– We’ve turned the corner from a 4 wire winter to 3 strands of exposed wire. (That is if it’s still nailed to its post or not). Signs of Spring are pouring into our valley. Hawks, geese, bluebirds, robins, and red wing blackbirds have returned. Sandhill Cranes have returned, at least in the lower high valleys… if that makes sense.
Hard frozen creeks are beginning to open with pockets of water pouring over beaver dams or coursing around large rocks. The sound of running water is faint and heartening to those who take the time to hear it. As nighttime temperatures drop the sound of water and birdsong fades and night becomes silent altogether. Orion angles his way westward chasing Taurus and the remains of winter while the Big Dipper is coming around up side down to pour out its contents on us all Springtime long.
These days most mornings have become soft and welcoming. Instead of the harsh lung stinging mornings we are reveling in temperatures that hover just below freezing. Balmy. It’s funny to think back on 30 degree mornings in October and our bodies stiffening against that bone cold. Now, with April here, those same temperatures feel mild and pleasant against the exposed skin on our faces. Teeth once clenched in January become easy smiles full of laughter. The sound is surprising mixed with birdsong in the background.
But caution comes with wispy mares tails speeding across the sky. A change in the weather will come and it has been known to be extreme (to paraphrase Bob Dylan). Clouds smother our high mountains and daytime cold returns with a shock. Snow blankets deep mud and tiresome gripes and complaints and painful moans escape embarrassingly from neighbors’ lips. We all know better but somehow these laments become vocalized when we know the listener has been thinking and feeling the same thing and nothing can be done about it.
Spring Fever preys on old timer and newcomer alike.
Cabin Fever is another hard to cure ailment. It can suck the energy right out of a person as quickly as an Arctic cold front descends from the Bering Sea. With snow flying and the temperature sinking, some will feel isolated and the fear of opening the front door to go outside is petrifying. They feel trapped. The cabin walls somehow have become closer and the rooms are smaller and the ceiling is quite a bit lower as those persistent winter winds batter the house and topple long standing trees. There is no cure until the cold front passes and perhaps a Glacier Lilly shows itself.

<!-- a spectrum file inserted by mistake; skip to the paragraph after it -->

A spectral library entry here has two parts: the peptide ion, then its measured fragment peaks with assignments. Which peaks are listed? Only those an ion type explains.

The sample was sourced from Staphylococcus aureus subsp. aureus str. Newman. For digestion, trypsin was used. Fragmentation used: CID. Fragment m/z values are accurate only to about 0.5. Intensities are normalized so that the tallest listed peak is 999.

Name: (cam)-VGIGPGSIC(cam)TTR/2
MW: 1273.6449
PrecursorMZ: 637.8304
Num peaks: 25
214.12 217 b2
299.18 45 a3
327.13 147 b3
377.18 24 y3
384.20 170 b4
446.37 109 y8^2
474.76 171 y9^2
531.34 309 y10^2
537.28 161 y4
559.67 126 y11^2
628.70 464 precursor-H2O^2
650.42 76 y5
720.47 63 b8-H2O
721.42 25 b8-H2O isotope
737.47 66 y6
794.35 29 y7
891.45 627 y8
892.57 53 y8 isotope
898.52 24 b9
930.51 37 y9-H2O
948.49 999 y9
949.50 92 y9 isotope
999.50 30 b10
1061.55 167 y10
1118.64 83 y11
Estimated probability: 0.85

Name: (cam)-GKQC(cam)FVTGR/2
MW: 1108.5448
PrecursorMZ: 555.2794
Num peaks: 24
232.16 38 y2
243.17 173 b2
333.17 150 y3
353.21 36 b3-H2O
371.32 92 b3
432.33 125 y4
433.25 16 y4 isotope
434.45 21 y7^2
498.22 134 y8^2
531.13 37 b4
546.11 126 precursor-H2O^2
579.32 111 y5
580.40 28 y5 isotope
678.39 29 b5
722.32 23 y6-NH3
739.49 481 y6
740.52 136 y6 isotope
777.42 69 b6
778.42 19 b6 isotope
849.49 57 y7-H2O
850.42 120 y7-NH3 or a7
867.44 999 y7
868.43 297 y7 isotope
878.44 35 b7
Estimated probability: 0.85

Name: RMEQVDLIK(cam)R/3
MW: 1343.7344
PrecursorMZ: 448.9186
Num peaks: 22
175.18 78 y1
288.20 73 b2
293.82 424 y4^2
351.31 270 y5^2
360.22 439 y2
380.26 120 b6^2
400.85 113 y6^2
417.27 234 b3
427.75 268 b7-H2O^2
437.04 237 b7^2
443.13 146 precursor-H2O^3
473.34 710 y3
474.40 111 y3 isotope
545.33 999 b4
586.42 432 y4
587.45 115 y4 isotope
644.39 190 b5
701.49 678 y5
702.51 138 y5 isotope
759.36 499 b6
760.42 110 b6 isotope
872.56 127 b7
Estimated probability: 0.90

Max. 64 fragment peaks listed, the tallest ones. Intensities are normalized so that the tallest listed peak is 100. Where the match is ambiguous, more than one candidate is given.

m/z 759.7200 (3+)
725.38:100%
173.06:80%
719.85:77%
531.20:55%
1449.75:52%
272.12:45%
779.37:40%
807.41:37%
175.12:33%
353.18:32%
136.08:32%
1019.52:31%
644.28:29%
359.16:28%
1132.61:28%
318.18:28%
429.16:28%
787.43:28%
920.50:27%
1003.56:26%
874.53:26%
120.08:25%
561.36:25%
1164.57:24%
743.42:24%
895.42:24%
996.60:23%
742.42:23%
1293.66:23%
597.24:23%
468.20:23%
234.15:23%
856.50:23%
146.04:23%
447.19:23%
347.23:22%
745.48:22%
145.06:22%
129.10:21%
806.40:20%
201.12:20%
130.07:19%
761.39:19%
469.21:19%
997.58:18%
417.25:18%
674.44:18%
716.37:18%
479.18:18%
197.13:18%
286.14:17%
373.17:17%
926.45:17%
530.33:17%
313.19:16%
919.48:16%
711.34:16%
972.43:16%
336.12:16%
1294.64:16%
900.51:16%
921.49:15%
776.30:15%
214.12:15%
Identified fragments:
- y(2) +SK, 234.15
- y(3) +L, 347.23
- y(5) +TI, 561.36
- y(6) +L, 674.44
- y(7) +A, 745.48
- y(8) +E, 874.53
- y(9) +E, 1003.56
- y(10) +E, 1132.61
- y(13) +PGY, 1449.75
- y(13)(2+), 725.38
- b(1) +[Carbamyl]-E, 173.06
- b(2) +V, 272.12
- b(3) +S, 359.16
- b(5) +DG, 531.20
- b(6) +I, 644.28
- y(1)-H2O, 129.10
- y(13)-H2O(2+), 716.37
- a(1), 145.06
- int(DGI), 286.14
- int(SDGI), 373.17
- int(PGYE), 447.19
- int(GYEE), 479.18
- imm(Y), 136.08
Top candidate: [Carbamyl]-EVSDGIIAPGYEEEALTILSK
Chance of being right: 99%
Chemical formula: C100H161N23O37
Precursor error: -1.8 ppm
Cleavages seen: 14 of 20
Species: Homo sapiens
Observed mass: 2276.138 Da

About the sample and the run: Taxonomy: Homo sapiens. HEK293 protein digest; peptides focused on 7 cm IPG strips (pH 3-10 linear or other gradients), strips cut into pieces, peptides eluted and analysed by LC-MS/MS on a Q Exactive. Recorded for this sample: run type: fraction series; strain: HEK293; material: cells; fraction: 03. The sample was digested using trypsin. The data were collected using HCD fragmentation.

Chasing Weather Sucker Holes may not be considered an aliment but it does have its consequences. Aligned with Spring Fever and Cabin Fever, Sucker Hole Chasing is a desperate calculation at seeing a small break in the clouds with a hint of blue sky poking through and betting you can squeeze in a bike ride, a south facing rock climb, or a quick hike before the nastiest joke Mother Nature can play on you closes in around you. The consequences are a bone soaking drenching, hard biting painful hail, wind whipped snow, and a game of skill named dodge the lightning bolt. How good are you? Only the brave or the ignorant or only the sucker-hole-sucker will give chase and play.
Spring is showing itself in the mountains of Colorado. The changing of the seasons is a wonderful thing. Living up here requires learning to take it one day at a time and loving the blue skies and warm temperatures as well as the cold storms, dark low hanging clouds, ice, and mud. Ah, Springtime in the Rocky Mountains.